Emergent is shipping most of that vaccine to what's known as a fill finish line run by a company called Catalent and its chief commercial officer, Karen Flynn.
David Martin: You're basically the bottling plant for vaccines.
Karen Flynn: That's correct, and it's a very sophisticated operation.
One of Catalent's lines can bottle up to 400 vials a minute with each vial containing five to ten doses.
Karen Flynn: The situation that we're facing right now is just what we call the need for speed.
David Martin: How many shifts are you running right now?
Karen Flynn: We are running 24/7 seven days a week and, you know, really it's an all out effort to keep the lines running.
David Martin: Are you worried about the security of the stockpiles?
General Gus Perna: We have taken extraordinary precaution in this area. . . Not only for maybe some nefarious effort but also natural – hurricanes, tornado, etc. right? It's such a commodity to us we're taking the full steps to make sure that the vaccine's secure.
David Martin: Armed guards?
General Gus Perna: Yes.
David Martin: Armed guards at sites where the vaccine is stockpiled?
General Gus Perna: Yes.
David Martin: Once it starts moving, whether on a truck or a plane, is it going to be under guard.
General Gus Perna: Yes. That's as far as I'm going to talk about it though, right? Because you don't want to lay out all the plans. But the answer is yes.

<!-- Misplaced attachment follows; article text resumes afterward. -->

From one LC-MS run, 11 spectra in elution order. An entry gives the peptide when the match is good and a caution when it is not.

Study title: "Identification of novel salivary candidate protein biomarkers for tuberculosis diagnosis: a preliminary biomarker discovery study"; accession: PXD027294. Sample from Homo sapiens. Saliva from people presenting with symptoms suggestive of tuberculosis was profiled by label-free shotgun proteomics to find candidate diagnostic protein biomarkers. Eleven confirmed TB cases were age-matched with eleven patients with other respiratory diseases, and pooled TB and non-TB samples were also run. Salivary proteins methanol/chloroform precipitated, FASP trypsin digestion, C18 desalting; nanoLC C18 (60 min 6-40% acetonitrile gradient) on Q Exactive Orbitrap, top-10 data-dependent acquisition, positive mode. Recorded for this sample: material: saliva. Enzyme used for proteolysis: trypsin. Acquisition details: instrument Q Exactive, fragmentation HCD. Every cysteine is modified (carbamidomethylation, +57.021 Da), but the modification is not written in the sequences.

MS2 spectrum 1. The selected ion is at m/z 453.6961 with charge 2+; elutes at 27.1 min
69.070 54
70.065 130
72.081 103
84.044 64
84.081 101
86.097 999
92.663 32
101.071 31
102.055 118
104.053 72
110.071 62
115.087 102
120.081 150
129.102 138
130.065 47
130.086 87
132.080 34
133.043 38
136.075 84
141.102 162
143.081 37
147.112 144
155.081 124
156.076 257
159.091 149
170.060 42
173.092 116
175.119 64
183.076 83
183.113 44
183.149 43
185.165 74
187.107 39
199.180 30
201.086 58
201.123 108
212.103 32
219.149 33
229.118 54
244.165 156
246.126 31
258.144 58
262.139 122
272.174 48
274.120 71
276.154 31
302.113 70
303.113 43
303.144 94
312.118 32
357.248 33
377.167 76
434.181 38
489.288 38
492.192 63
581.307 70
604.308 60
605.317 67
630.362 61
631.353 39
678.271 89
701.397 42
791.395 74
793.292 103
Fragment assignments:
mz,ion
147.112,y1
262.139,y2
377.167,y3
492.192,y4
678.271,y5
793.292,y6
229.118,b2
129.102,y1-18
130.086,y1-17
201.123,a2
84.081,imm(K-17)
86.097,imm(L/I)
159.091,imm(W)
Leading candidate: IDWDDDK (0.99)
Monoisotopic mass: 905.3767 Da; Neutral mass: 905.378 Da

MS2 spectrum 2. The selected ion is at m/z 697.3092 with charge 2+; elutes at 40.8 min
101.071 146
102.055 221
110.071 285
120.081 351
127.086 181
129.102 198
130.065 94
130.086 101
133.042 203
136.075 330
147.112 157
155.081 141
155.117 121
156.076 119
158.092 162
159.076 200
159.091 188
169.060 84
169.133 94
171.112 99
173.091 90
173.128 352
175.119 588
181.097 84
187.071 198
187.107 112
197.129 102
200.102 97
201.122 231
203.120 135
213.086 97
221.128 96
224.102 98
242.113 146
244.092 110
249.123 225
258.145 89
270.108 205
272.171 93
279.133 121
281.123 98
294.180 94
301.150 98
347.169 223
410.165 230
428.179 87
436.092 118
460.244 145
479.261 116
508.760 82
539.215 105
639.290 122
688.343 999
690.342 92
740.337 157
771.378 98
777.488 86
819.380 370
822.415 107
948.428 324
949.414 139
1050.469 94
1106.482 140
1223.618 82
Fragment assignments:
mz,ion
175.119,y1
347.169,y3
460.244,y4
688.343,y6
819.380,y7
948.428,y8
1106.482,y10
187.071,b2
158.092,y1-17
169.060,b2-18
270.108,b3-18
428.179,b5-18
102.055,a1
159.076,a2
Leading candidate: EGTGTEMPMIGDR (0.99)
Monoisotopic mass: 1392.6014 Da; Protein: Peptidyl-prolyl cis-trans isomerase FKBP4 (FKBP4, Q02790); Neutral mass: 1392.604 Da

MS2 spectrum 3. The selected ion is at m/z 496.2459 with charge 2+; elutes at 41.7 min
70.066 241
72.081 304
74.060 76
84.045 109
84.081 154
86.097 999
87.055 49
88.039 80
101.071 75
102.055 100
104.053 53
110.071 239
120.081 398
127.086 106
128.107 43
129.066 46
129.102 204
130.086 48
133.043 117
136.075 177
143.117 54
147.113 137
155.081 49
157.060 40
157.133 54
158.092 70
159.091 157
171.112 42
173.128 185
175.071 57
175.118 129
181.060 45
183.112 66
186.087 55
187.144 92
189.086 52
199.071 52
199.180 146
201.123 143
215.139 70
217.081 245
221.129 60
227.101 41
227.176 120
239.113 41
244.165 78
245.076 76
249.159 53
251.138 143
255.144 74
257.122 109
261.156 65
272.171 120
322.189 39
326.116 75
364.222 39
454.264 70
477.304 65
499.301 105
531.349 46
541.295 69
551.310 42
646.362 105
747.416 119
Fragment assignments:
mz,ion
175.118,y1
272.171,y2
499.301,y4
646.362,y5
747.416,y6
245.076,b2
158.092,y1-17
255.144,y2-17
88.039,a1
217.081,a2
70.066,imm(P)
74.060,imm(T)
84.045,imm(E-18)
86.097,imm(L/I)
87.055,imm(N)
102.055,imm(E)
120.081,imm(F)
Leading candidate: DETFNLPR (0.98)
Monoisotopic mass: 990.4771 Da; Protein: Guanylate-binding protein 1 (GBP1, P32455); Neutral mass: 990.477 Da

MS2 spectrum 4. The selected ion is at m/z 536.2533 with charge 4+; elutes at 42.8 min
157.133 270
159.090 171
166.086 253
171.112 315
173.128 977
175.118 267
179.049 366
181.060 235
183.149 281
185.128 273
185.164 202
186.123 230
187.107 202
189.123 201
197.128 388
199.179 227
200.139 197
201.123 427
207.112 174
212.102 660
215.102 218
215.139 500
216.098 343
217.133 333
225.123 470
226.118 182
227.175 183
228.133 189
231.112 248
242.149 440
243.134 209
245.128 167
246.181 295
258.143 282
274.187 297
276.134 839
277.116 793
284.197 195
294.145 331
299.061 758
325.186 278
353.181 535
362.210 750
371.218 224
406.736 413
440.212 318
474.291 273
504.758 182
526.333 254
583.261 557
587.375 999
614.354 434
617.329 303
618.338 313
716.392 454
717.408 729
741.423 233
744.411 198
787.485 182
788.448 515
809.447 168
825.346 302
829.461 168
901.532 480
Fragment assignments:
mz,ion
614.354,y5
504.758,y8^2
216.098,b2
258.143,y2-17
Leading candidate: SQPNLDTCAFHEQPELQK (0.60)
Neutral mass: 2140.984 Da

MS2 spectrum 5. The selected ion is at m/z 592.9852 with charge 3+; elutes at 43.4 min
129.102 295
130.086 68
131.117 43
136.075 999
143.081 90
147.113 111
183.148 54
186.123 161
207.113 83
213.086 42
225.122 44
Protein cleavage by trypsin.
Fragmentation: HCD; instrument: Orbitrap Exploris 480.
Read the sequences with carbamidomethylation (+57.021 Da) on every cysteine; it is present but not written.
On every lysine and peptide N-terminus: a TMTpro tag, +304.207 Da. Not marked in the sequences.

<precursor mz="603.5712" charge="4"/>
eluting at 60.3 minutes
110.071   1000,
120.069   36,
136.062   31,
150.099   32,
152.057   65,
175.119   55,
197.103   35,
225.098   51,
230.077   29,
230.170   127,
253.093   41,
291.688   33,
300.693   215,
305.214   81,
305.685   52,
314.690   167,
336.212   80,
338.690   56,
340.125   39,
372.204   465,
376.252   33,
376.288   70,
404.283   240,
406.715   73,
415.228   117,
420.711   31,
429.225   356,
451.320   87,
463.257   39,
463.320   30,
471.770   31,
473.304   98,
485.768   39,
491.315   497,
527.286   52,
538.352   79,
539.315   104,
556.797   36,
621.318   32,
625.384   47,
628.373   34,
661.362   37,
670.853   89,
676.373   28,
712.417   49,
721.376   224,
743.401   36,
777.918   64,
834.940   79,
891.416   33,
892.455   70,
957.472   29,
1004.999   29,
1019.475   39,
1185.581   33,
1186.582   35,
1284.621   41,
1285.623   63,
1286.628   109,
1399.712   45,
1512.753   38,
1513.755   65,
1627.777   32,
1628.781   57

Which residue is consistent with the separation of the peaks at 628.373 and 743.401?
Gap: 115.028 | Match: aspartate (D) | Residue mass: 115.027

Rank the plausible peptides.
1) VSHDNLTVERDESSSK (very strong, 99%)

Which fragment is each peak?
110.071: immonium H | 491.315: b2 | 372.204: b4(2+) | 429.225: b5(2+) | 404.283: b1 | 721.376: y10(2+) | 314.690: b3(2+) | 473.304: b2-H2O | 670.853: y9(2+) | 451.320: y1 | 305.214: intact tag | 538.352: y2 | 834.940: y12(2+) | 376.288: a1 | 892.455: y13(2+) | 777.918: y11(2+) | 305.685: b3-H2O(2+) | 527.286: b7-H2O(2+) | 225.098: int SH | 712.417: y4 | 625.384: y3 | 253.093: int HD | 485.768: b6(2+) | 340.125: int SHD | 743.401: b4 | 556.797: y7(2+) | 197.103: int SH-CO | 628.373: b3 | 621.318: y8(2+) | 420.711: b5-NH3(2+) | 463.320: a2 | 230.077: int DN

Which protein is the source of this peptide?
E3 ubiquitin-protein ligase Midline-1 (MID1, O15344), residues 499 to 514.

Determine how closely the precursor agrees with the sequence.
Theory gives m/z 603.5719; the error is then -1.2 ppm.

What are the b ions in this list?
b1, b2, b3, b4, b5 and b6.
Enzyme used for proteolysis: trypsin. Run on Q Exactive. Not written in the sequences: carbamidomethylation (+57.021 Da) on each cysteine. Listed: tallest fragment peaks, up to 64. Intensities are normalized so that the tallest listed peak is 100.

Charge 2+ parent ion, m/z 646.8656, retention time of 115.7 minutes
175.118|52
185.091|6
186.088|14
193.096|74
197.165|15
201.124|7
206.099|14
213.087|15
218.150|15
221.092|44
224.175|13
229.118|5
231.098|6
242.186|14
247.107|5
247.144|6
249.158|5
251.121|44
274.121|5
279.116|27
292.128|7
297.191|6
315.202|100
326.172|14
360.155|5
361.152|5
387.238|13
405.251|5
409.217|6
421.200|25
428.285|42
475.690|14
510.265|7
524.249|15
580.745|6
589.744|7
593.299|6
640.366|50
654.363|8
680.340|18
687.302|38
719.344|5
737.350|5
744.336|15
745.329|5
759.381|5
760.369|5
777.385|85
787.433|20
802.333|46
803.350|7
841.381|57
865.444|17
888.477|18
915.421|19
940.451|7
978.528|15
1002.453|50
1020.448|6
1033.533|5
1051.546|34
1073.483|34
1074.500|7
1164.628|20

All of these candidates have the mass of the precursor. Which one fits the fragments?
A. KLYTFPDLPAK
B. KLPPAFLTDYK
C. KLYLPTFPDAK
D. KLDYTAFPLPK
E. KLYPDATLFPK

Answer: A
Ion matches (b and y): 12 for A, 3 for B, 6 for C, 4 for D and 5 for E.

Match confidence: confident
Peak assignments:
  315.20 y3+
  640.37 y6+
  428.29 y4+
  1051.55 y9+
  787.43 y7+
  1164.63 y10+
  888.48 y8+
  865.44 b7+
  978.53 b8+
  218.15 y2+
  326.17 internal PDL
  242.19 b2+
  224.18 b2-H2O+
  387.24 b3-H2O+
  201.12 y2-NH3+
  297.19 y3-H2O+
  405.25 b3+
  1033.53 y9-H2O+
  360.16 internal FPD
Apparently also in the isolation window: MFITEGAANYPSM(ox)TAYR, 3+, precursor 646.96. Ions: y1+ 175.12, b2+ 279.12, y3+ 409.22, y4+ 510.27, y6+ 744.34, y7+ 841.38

Most of the vials will be shipped by the same companies that deliver packages to our homes every day.
Richard Smith: We're prepared to deliver to every zip code in this country.
Richard Smith runs FedEx Express in the U.S., which is already operating at peak volume to handle the surge in online shopping caused by the pandemic.
David Martin: You've got another peak coming because of Christmas, and you've got another peak on top of that because that's when we expect the vaccine to start being distributed.
Richard Smith: Correct. And yet I'm still sleeping at night.
David Martin: But you've got to have concerns.
Richard Smith: Well, I'd be crazy if, I, if, you know, if I didn't say that this was a herculean effort and didn't recognize how monumental it is, and may yet be.
David Martin: Will you be able to track all the moving parts?
General Gus Perna: Yes, I feel 100% confident of that.
David Martin: Will you be able to bang your fist on the table and say, "What happened to that shipment that was going to Good Samaritan Hospital in Baltimore?"
General Gus Perna: Yes, and not only that, I'll know after it gets there how fast they're administering the doses that they were given.
Perna's ability to do that depends on a software program called Tiberius, which is supposed to link databases from across the government and the shipping companies into one unified picture that everyone can see.
Deacon Maddox: You can turn on where your hospitals are, where your pharmacies, your nursing homes and where all of your enrolled providers are inside that… inside that jurisdiction.
But when Deacon Maddox, a newly-retired army colonel, briefed Perna on how ready Tiberius is for D-Day...
Deacon Maddox: This capability didn't exist two months ago.
General Gus Perna: S**t (LAUGH).
Deacon Maddox: So, there are some things we need to work through.